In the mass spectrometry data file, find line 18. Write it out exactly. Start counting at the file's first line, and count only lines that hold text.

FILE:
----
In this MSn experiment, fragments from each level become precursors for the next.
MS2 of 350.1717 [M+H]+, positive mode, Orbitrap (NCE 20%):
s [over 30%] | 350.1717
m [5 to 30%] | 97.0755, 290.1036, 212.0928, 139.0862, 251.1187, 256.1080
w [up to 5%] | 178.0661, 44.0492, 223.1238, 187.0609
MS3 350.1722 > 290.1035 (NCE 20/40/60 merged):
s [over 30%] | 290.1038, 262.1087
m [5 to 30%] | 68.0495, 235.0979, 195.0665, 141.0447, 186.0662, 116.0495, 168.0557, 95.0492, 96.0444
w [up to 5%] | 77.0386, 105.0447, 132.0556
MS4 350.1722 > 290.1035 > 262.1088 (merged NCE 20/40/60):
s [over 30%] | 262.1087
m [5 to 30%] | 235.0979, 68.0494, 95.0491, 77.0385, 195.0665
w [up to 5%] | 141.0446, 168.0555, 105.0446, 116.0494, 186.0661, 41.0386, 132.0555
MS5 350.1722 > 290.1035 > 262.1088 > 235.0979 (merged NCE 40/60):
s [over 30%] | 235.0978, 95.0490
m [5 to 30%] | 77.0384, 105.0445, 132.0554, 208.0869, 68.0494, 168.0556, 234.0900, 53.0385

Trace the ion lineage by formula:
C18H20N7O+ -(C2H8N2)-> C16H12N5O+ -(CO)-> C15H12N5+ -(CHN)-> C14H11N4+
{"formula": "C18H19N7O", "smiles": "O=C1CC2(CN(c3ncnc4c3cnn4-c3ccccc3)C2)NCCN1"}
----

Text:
C18H20N7O+ -(C2H8N2)-> C16H12N5O+ -(CO)-> C15H12N5+ -(CHN)-> C14H11N4+